The Exit Market in 2011 - Dow Jones VentureSource Results

Happy New Year!  One of my resolutions is to increase the number of posts-- stay tuned in 2012 for posts every Monday (this week Tuesday because of the holiday) and Thursday. 

As we begin 2012, we can look back on 2011 as a mixed bag for exits.  Per today's Dow Jones VentureSource release (available here):

  • 522 deals reflected a 14% drop year-over-year, but
  • $53.2B reflected a 26% increase in capital, driven by some big IPOs (Groupon and Zynga)
  • Median prices paid in exits increased 77%, and median amounts raised decreased by 12%

Although the fourth quarter typically shows a surge in M&A activity, that was absent in 2012, perhaps reflecting growing global uncretainty (esp. re: Europe).

What will 2012 bring for the exit market?  Stay tuned.


Volatility's Impact on the Venture and Angel Markets

This has been a tough week for the markets. with the DJIA down more than 10% from a month ago, and gyrating by 200 to 400 points a day.  I've read multiple comments on the impact of the pullback and increased volatility on private markets and the consensus seems to be that there is none-- it is not clear whether venture investors will pull back, keep investing or run for the hills.  A few thoughts that might impact the decision follow:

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Stock Vested Over Time? Don't forget your 83(b) election


Our colleague Kevin Criddle in Seattle recently posted a great article entitled “Section 83(b) Election, A Founder's Best Friend."   An 83(b) election directs the IRS to tax restricted stock (i.e. stock that vests over time) at the time of the grant (when it may be worth very little or when payment is made), minimizing potential tax liability.

As Kevin explains, successful founders that fail to affirmatively make a Section 83(b) election may face staggering tax consequences years down the road.  Kevin discusses the various aspects of an 83(b) election, including who should and should not file, here.

2011 to be Breakout Year for Venture Capital


By John Hurley, Senior Executive, DLA Venture Pipeline. John Hurley has advised hundreds of emerging growth technology companies on various aspects of their business plans, including management and recruiting issues, market development, strategic partnerships and financing strategies. He has helped more than 50 firms raise capital through DLA Piper's collective global network of angel, venture, institutional and strategic investors.

If the first quarter of 2011 is any indication of things to come, the Venture Capital market in 2011 may have a breakout year.  In Atlanta, for example, Venturesource reported 17 transactions for a total of $187M in venture financing in Q1 2011 vs. 11 transactions for $66M in Q1 2010. The success in ‘Q1 can be attributed to three key factors:  (1) an improving Venture Capital exit market; (2) a strong Venture Capital fundraising; and (3) an increasing size of Venture Capital investments.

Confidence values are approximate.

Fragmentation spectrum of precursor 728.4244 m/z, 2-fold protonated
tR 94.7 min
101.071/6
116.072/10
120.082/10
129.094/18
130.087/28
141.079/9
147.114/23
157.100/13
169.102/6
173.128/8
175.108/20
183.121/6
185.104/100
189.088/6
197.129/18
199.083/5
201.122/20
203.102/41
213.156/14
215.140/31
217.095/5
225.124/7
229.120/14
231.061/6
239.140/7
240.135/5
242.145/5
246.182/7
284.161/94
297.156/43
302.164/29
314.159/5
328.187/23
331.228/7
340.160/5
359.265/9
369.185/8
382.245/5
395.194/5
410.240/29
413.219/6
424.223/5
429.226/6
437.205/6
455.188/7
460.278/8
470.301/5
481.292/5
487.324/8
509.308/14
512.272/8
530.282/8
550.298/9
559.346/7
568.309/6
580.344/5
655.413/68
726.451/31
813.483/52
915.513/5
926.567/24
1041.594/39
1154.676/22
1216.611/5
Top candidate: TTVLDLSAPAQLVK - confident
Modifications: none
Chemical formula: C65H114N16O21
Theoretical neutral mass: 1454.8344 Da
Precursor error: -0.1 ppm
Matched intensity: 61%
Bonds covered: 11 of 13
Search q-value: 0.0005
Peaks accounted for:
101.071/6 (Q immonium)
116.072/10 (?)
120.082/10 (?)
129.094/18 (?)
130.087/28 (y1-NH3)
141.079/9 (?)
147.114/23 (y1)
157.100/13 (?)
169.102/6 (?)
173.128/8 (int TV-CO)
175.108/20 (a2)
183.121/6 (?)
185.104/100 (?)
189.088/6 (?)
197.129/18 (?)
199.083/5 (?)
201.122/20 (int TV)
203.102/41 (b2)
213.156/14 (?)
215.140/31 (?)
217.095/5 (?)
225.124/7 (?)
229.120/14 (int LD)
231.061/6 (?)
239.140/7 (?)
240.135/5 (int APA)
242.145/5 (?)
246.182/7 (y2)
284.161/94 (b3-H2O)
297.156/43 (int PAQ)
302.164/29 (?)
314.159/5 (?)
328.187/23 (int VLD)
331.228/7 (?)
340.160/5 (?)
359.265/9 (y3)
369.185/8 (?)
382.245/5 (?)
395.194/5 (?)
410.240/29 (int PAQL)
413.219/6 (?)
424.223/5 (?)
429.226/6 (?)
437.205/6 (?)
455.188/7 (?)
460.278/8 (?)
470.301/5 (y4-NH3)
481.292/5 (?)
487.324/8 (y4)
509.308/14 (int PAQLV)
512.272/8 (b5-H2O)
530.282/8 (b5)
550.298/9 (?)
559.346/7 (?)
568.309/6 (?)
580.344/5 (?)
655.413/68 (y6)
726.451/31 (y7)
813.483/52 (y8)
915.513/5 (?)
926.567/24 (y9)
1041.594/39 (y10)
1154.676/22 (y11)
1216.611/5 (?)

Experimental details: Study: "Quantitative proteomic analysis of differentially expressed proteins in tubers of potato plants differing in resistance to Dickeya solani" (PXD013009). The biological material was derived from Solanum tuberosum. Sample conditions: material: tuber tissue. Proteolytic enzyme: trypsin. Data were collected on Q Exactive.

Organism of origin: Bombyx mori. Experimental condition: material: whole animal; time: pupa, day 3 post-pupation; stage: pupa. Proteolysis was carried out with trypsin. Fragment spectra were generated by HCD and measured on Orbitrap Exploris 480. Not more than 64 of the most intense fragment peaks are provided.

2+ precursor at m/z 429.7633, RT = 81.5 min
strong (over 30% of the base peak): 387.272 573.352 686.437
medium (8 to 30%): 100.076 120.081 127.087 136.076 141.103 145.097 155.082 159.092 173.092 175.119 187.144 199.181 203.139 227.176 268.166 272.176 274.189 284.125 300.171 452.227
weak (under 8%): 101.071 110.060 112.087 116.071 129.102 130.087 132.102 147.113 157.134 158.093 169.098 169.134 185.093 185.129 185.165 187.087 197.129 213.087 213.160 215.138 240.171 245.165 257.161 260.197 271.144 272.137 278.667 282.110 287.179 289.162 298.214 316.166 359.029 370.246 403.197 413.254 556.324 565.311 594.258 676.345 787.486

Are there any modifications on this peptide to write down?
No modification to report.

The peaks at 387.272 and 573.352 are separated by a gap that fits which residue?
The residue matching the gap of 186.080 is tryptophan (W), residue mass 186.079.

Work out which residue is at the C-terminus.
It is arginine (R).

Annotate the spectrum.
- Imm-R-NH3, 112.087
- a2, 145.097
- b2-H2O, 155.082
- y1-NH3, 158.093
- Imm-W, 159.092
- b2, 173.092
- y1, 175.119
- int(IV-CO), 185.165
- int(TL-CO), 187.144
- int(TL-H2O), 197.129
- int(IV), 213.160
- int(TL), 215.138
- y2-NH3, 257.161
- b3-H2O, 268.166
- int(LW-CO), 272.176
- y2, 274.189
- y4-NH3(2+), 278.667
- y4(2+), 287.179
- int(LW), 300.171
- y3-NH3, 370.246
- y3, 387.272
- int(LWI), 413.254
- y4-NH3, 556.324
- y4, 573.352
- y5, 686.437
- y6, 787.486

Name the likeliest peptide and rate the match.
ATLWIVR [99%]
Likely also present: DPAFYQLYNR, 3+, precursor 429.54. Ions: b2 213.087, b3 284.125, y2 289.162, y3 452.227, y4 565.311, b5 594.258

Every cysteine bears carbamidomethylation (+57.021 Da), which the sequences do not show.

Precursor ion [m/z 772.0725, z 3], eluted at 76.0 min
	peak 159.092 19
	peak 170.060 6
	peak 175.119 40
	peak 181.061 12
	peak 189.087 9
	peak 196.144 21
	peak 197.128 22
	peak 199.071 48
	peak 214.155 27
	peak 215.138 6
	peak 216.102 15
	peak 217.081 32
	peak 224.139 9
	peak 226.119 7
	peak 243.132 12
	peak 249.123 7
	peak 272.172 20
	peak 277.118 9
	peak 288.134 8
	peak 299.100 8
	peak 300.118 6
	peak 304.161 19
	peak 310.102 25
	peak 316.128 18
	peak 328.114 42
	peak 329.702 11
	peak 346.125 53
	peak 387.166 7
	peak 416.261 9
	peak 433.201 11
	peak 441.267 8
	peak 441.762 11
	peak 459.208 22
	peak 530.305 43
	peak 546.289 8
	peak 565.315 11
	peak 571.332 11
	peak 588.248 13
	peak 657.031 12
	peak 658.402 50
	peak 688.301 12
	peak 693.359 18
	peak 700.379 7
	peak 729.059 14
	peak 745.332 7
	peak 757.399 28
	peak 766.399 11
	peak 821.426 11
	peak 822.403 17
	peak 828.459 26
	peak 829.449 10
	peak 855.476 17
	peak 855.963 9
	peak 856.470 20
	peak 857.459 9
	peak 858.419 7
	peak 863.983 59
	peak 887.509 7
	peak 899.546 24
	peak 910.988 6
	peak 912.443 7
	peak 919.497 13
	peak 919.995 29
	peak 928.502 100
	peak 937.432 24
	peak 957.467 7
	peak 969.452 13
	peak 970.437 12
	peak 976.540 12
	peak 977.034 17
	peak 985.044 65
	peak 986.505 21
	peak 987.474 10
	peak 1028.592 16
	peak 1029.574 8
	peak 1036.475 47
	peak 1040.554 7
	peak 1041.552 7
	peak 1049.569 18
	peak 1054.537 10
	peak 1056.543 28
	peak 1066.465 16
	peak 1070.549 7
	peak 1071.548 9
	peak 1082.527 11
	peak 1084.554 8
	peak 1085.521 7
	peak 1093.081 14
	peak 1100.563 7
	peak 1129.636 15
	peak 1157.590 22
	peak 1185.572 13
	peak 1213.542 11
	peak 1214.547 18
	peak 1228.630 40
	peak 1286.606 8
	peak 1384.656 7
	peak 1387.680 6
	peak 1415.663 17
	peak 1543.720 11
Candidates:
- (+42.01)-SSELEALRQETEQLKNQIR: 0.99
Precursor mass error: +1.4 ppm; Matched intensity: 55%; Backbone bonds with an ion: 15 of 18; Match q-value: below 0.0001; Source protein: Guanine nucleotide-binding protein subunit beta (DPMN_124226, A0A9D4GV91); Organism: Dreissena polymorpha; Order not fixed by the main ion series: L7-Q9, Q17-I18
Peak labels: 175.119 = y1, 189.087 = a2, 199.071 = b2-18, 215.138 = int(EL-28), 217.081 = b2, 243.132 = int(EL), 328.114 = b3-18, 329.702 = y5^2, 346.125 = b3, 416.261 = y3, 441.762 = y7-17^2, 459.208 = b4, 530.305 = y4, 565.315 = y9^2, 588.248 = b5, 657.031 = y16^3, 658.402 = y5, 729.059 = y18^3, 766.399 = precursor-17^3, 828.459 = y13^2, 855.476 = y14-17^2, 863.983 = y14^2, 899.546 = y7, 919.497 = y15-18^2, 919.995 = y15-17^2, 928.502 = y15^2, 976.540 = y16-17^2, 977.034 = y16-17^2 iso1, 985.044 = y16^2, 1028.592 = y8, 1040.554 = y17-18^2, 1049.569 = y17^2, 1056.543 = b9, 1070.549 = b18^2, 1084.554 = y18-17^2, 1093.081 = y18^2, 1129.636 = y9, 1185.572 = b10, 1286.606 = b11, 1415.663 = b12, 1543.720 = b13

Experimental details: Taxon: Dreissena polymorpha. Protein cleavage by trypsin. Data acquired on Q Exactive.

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Term Sheet Tips: Effective Valuation and Warrant Coverage


Early stage entrepreneurs often get caught up in negotiating valuation while failing to consider the impact of other critical terms of a financing transaction.  There is a great post on Venturehacks about the impact of an oversized option pool on a Company's effective valuation (i.e., the valuation that would put the founders in the same position as without such deal term).

Warrant CoverageThe same analysis can be applied to warrant coverage.   See our previous post "What is a warrant?" for background.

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Startup and Venture Impact on the Atlanta Commercial Real Estate (CRE) Market

Below is a guest post from Brett Kingman, Assistant Vice President with Colliers International. 

As Ross Moore, Colliers International's Chief Economist, reports in his article "Venture Capital Slowly Trending Up:..", venture capital investment is slowly trending up and creating new demand for commercial space.  However, most of the activity is happening guessed it, Silicon Valley.  Silicon Valley companies have received 42.4% of the new venture capital invested thus far in 2011, out-pacing their 33.7% long-term average.  While the Southeast, and more specifically, Atlanta, is currently underperforming against their long-term average, large funds are being raised by the likes of Noro-Moseley, TTV Capital, Fulcrum Ventures, and others.  With these new funds and Atlanta's contingency of FinTech, Internet Security, and Healthcare IT companies, we expect venture capital investments in Atlanta to increase within the next 12 - 24 months.  As these early-stage companies receive capital, the technology industry will continue to lead the way in the commercial real estate recovery by backfilling a good portion of the currently vacant space.

What is a warrant?

A warrant is a security that gives its holder the right to exercise the warrant at a set exercise price for a given period of time and receive shares of stock of the Company.

Warrants are very similar to stock options except that they are typically used for investors, strategic partners, and other third parties (i.e. not for employees, consultants, advisors, or board members of the Company). Similar to stock options, warrants provide upside to the holder without requiring an immediate investment in the Company.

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Dodd-Frank Delay?

Our colleague Asher Bearman, in Seattle, has written that the SEC may delay implementation of the requirement for investment advisers (including VC fund managers) to register unti 2012 (from July of this year).  See here for more.